Binge-watch TV lead to increased bowel cancer risk in men, study

Men who binge watch TV are at more risk.

A vintage orange TV
A vintage orange TV

Bowel cancer is the third most commonly diagnosed cancer in UK men. In the UK there were around 41,800 newly diagnosed cases of bowel cancer in men and women in 2015.

Scientists from the Imperial College London, have now figured out one more cause of it. They suggest, sitting down to binge watch more than four hours of TV over a day could increase the risk of bowel cancer.

By investigating the link between sedentary behavior and bowel cancer risk, scientists broke down information from the greater part a million men and ladies and found that men who invested less energy before the TV were additionally more averse to create entrail growth further down the road.

They also found that an expansion in the physical movement was related to bringing down colon malignancy hazard in men. Be that as it may, intriguingly, they found no connection between PC screen time and entrail malignancy hazard.

Dr. Neil Murphy, lead researcher based at IARC in France, said: “Previous research suggests that watching TV may be associated with other behaviors, such as smoking, drinking and snacking more, and we know that these things can increase the risk of bowel cancer.

“Being sedentary is also associated with weight gain and greater body fat. Excess body fat may influence the blood levels of hormones and other chemicals which affect the way our cells grow and can increase bowel cancer risk.”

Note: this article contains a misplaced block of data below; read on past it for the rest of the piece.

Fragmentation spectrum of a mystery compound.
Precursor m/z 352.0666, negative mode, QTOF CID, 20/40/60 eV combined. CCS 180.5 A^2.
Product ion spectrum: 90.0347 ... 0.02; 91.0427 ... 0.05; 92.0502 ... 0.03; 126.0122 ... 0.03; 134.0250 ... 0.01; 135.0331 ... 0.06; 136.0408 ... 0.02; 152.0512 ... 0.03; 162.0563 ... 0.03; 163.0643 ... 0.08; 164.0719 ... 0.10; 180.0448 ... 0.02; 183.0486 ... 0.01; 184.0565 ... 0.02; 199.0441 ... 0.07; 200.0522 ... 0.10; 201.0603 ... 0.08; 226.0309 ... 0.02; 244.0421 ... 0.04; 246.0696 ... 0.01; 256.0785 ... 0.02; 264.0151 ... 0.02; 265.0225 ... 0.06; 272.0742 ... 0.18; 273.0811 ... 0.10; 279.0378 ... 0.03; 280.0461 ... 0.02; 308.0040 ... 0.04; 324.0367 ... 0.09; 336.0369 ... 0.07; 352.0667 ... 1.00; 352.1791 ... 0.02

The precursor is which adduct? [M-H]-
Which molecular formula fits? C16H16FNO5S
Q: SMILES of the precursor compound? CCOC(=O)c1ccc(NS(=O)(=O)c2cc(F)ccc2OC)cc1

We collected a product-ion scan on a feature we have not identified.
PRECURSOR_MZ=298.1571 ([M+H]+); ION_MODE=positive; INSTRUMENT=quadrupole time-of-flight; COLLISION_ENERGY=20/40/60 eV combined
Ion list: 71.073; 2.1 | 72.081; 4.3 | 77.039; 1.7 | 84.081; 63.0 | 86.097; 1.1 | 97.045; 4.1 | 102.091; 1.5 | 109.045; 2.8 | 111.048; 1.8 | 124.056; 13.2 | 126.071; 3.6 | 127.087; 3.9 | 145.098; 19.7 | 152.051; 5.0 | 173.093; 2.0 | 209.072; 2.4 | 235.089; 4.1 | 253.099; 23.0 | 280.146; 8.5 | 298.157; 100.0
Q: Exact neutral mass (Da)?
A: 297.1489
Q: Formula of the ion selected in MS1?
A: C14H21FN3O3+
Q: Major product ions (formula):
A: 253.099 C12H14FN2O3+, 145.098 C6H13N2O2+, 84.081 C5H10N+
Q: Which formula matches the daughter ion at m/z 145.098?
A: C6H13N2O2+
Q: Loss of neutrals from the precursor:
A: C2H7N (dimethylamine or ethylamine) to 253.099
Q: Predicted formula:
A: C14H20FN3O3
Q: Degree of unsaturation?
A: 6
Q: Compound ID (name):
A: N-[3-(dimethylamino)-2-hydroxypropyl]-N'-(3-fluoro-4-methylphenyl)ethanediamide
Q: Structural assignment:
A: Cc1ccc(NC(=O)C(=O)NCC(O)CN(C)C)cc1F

Professor Linda Bauld, Cancer Research UK’s prevention expert, said: “This study poses interesting questions such as why screen time from computers didn’t increase the risk of bowel cancer but watching TV did. There is evidence that greater exposure to TV junk food adverts increases the likelihood of eating more, which will also increase your chances of becoming overweight.

“It’s interesting that only men who watched a lot of TVs had an increased risk of bowel cancer, but not women. The study didn’t look at this directly, but it could be because men might smoke, drink and eat more unhealthily than women while watching TV.

“We’ll need further research to answer the questions this study raises. What we do know is that keeping a healthy weight, cutting back on alcohol, being physically active and eating a diet rich in fruit and vegetables are known to cut your risk of bowel cancer.”

The research was published in the British Journal of Cancer.